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Lobbying: it’s high time startups up their game

The Greensill debacle shows that startups have a lot to learn when it comes to winning friends and influencing people.

By Nicolas Colin

Startups are getting stuck into some highly-regulated industries — and they need to start taking those regulations seriously. Long gone are the days when founders could “move fast and break things”, to echo Mark Zuckerberg’s famous words. Now startups are handling people’s money; they’re responsible for children’s education; and some of them are even taking our lives in their (healthtech) hands. 

But staying on the right side of regulation is not easy. Most rules were designed a long time ago, well before the internet came about and made it possible to solve old problems with new solutions. Many things that are now possible don’t exactly fit in the old regulatory boxes that we inherit from the past — whether it’s rules that relate to taxi medallions or the 1835 Highways Act that effectively prohibits anyone in the UK from riding an electric scooter on the road. For some startups to take off while strictly complying with existing regulations in sectors such as transportation, financial services or healthcare, the sequence would have to be: first, change the regulations, and second, grow the business.

In practice, however, many founders are so obsessed with moving forward that they are often oblivious to the fact that legacy regulations effectively stand in the way. Investors might be more clearsighted about the regulatory context, but they often assume that regulators go with the flow and upgrade their framework as it becomes obvious that new approaches are possible.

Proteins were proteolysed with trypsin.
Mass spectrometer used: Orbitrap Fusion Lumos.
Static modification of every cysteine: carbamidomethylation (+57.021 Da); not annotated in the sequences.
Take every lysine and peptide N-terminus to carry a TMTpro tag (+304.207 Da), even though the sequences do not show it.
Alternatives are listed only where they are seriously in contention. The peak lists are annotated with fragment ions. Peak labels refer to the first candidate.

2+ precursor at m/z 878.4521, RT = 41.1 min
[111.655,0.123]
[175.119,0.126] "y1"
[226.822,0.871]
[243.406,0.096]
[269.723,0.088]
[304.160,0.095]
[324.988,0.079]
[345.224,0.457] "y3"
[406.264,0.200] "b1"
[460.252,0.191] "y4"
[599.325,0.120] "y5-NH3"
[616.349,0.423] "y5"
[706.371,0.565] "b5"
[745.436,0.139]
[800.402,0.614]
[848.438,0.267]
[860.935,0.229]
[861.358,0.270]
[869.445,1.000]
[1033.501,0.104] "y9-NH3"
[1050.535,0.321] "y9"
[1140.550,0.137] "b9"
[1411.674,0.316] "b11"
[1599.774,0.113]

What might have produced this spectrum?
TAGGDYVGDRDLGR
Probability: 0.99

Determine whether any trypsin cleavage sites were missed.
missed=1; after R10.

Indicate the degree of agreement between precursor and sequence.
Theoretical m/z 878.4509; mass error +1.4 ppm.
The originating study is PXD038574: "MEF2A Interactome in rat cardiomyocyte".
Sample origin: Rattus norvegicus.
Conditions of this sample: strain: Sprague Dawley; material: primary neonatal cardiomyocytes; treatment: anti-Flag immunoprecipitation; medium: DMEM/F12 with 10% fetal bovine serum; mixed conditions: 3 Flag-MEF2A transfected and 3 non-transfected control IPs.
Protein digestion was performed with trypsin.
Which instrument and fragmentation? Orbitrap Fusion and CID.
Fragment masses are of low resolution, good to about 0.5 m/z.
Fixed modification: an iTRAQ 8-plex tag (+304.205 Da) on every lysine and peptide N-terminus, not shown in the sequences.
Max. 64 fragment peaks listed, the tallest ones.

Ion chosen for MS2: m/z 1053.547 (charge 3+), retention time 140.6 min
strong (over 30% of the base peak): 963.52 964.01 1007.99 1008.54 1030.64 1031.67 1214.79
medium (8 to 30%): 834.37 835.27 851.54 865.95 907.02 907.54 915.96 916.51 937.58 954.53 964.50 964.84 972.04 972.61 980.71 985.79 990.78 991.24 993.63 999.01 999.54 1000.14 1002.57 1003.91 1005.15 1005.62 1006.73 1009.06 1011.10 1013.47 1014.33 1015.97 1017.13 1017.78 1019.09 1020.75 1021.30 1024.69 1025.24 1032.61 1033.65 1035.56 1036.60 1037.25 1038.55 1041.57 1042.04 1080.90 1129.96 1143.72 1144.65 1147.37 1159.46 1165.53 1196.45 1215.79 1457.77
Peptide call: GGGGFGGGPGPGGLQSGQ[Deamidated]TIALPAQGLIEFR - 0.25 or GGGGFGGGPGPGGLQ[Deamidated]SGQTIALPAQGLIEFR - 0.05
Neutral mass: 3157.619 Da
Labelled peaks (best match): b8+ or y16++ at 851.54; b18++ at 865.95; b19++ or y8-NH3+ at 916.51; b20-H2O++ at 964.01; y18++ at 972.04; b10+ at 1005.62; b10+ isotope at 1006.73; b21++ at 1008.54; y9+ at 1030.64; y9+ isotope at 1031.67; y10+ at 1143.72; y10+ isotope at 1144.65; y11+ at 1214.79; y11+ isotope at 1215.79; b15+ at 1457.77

Break things anyway?

Alas, that is very rarely the case, which leaves founders with two equally difficult options. One is to move forward anyway, knowingly breaching the letter of the law and counting on a swift resolution once everyone, including regulators, realise that consumers love their product so much. The other option consists in first investing enough resources in lobbying regulators so as to obtain swift regulatory changes and thus allowing the business to move forward.

As they (usually) opt for the latter option, many entrepreneurs find themselves at a loss as to how exactly they should approach regulators and make them change their mind. Some borrow the old Uber and Airbnb playbook of organising their own community of users to make noise — and hopefully make elected officials realise that something has to give.

Another approach is to partner with other startups in the field, pay a lobbying agency and go through the hassle of meetings, hearings, white papers and other formalities — as startups such as Heetch, Kapten (which has since merged with Free Now) and SnapCar have long been doing in France to defend themselves against attacks from the taxi industry.

A third approach consists in recruiting high-profile advisors with clout in government circles, paying them with a mix of fees and equity, and counting on the fact that they’ll be able to convince their friend the minister, or their former colleague the chairman to make room for innovative models enabled by technology. Alas, as illustrated by the recent controversies about former British prime minister David Cameron lobbying for (now bankrupt) supply chain finance firm Greensill, such an approach can backfire, discrediting the very idea that regulators need to provide more leeway to innovative entrepreneurs.

If things go badly, you had one problem (regulatory issues) and now you’re ending up with two (regulatory issues and a PR issue).